Physically Addressed Queueing (PAQ)

Improving parallelism in solid state disks

Myoungsoo Jung, Ellis H. Wilson, Mahmut Kandemir

Research output: Chapter in Book/Report/Conference proceedingConference contribution

49 Citations (Scopus)

Abstract

NAND flash storage has proven to be a competitive alternative to traditional disk for its properties of high random-access speeds, low-power and its presumed efficacy for random-reads. Ironically, we demonstrate that when packaged in SSD format, there arise many barriers to reaching full parallelism in reads, resulting in random writes outperforming them. Motivated by this, we propose Physically Addressed Queuing (PAQ), a request scheduler that avoids resource contention resultant from shared SSD resources. PAQ makes the following major contributions: First, it exposes the physical addresses of requests to the scheduler. Second, I/O clumping is utilized to select groups of operations that can be simultaneously executed without major resource conflict. Third, inter-request NAND transaction packing empowers multi-plane-mode operations. We implement PAQ in a cycle-accurate simulator and demonstrate bandwidth and IOPS improvements greater than 62% and latency decreases as much as 41.6% for random reads, without degrading performance of other access types.

Original languageEnglish
Title of host publication2012 39th Annual International Symposium on Computer Architecture, ISCA 2012
Pages404-415
Number of pages12
DOIs
Publication statusPublished - 2012 Aug 15
Event2012 39th Annual International Symposium on Computer Architecture, ISCA 2012 - Portland, OR, United States
Duration: 2012 Jun 92012 Jun 13

Publication series

NameProceedings - International Symposium on Computer Architecture
ISSN (Print)1063-6897

Other

Other2012 39th Annual International Symposium on Computer Architecture, ISCA 2012
CountryUnited States
CityPortland, OR
Period12/6/912/6/13

Fingerprint

Physical addresses
Simulators
Bandwidth

All Science Journal Classification (ASJC) codes

  • Hardware and Architecture

Cite this

Jung, M., Wilson, E. H., & Kandemir, M. (2012). Physically Addressed Queueing (PAQ): Improving parallelism in solid state disks. In 2012 39th Annual International Symposium on Computer Architecture, ISCA 2012 (pp. 404-415). [6237035] (Proceedings - International Symposium on Computer Architecture). https://doi.org/10.1109/ISCA.2012.6237035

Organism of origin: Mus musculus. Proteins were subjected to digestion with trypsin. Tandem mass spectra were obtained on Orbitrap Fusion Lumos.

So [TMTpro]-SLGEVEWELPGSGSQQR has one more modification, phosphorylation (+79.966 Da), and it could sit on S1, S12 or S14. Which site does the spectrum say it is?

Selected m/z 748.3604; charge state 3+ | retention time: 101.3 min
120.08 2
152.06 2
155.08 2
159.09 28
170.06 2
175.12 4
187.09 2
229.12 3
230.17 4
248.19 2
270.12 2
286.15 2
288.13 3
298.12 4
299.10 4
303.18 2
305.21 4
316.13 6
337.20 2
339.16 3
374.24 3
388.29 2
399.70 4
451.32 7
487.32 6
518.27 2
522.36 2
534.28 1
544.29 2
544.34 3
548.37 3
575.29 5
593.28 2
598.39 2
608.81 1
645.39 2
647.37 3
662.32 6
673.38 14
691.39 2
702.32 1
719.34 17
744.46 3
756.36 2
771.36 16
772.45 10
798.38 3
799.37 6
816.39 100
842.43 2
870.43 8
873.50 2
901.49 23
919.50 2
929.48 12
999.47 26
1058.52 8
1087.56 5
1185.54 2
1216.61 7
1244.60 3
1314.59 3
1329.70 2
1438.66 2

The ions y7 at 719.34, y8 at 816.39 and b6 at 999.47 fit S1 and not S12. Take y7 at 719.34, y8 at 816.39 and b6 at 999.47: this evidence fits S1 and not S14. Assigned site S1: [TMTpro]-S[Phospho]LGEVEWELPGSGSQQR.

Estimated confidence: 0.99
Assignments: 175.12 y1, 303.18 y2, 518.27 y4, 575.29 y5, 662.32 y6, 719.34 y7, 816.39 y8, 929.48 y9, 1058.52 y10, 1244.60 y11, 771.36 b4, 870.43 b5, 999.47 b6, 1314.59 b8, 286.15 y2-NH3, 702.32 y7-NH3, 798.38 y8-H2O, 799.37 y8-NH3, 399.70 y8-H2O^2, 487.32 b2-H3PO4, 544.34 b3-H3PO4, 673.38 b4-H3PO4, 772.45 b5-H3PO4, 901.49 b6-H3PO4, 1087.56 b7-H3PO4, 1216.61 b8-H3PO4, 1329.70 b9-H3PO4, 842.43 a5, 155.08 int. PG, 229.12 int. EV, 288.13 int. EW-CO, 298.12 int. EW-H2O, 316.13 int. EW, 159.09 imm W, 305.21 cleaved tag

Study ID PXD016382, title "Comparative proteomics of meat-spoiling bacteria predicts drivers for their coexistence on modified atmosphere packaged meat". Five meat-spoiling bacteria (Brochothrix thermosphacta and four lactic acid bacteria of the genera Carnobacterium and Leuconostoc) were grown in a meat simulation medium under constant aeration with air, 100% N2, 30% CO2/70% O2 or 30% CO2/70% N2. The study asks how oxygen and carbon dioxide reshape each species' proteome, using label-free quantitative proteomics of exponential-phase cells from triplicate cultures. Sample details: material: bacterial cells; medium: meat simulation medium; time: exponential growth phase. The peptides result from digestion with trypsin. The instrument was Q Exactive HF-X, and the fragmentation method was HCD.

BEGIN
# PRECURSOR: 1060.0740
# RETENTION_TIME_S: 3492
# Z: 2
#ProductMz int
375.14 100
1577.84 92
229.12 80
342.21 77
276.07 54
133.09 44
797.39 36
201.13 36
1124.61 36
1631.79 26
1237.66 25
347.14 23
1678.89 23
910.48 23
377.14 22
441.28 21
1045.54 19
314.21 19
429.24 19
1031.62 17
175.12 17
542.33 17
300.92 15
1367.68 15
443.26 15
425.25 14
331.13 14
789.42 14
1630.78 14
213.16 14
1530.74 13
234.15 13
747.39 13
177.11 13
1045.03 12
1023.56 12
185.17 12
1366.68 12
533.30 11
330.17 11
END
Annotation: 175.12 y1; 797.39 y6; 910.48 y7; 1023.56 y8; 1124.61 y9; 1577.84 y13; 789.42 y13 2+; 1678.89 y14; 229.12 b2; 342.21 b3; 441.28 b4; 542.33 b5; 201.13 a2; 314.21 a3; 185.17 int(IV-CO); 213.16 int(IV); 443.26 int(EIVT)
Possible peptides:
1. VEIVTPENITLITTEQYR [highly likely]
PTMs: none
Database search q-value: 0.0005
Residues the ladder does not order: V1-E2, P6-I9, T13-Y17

Jung, Myoungsoo ; Wilson, Ellis H. ; Kandemir, Mahmut. / Physically Addressed Queueing (PAQ) : Improving parallelism in solid state disks. 2012 39th Annual International Symposium on Computer Architecture, ISCA 2012. 2012. pp. 404-415 (Proceedings - International Symposium on Computer Architecture).
@inproceedings{ee9783cc240c4b8b9918b6500c1ed605,
title = "Physically Addressed Queueing (PAQ): Improving parallelism in solid state disks",
abstract = "NAND flash storage has proven to be a competitive alternative to traditional disk for its properties of high random-access speeds, low-power and its presumed efficacy for random-reads. Ironically, we demonstrate that when packaged in SSD format, there arise many barriers to reaching full parallelism in reads, resulting in random writes outperforming them. Motivated by this, we propose Physically Addressed Queuing (PAQ), a request scheduler that avoids resource contention resultant from shared SSD resources. PAQ makes the following major contributions: First, it exposes the physical addresses of requests to the scheduler. Second, I/O clumping is utilized to select groups of operations that can be simultaneously executed without major resource conflict. Third, inter-request NAND transaction packing empowers multi-plane-mode operations. We implement PAQ in a cycle-accurate simulator and demonstrate bandwidth and IOPS improvements greater than 62{\%} and latency decreases as much as 41.6{\%} for random reads, without degrading performance of other access types.",
author = "Myoungsoo Jung and Wilson, {Ellis H.} and Mahmut Kandemir",
year = "2012",
month = "8",
day = "15",
doi = "10.1109/ISCA.2012.6237035",
language = "English",
isbn = "9781467304757",